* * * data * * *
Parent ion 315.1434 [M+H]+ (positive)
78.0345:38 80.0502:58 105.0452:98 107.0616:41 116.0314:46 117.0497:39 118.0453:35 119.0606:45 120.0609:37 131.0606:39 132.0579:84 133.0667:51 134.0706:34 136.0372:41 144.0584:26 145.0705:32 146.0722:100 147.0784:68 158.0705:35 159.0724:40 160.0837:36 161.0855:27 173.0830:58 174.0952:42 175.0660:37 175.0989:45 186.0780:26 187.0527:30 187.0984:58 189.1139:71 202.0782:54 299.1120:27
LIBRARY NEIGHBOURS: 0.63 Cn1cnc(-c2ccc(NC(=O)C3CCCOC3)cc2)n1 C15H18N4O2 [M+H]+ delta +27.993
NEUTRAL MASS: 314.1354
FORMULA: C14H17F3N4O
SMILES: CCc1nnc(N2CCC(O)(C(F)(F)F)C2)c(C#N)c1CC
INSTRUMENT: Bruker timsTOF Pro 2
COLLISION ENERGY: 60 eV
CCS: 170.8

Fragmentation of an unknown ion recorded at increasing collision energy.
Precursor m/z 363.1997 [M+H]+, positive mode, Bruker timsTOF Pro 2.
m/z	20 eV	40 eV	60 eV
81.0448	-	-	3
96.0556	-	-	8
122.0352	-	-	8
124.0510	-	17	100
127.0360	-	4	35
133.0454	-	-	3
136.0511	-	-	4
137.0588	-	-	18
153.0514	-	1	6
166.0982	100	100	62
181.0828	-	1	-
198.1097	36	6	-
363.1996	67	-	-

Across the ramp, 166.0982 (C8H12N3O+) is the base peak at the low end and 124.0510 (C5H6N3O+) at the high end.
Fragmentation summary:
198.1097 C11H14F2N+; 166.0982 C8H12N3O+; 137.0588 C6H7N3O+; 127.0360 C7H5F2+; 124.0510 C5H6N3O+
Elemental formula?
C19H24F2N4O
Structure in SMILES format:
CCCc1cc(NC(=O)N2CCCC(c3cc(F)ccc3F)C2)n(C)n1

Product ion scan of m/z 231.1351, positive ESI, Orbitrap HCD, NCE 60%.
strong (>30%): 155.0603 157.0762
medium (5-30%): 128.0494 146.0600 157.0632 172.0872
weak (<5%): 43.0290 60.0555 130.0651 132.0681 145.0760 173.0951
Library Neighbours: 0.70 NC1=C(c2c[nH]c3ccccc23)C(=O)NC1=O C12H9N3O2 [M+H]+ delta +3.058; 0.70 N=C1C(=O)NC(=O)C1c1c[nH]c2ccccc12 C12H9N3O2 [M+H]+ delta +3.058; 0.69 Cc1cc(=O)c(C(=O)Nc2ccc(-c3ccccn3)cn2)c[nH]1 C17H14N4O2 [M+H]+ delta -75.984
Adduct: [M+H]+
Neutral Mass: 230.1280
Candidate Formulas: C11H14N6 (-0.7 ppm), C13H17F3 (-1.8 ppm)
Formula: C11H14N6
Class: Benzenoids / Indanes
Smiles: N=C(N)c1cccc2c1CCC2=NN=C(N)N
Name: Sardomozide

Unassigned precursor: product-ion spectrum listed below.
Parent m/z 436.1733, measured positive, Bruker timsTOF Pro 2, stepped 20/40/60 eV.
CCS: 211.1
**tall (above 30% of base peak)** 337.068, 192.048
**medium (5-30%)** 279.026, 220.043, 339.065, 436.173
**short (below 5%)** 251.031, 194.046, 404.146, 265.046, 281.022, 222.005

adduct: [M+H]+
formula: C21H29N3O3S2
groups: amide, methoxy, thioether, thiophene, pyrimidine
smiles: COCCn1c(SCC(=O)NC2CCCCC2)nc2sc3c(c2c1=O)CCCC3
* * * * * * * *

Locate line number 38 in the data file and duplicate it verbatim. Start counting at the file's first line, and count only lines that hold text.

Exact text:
Adduct: [M+H]+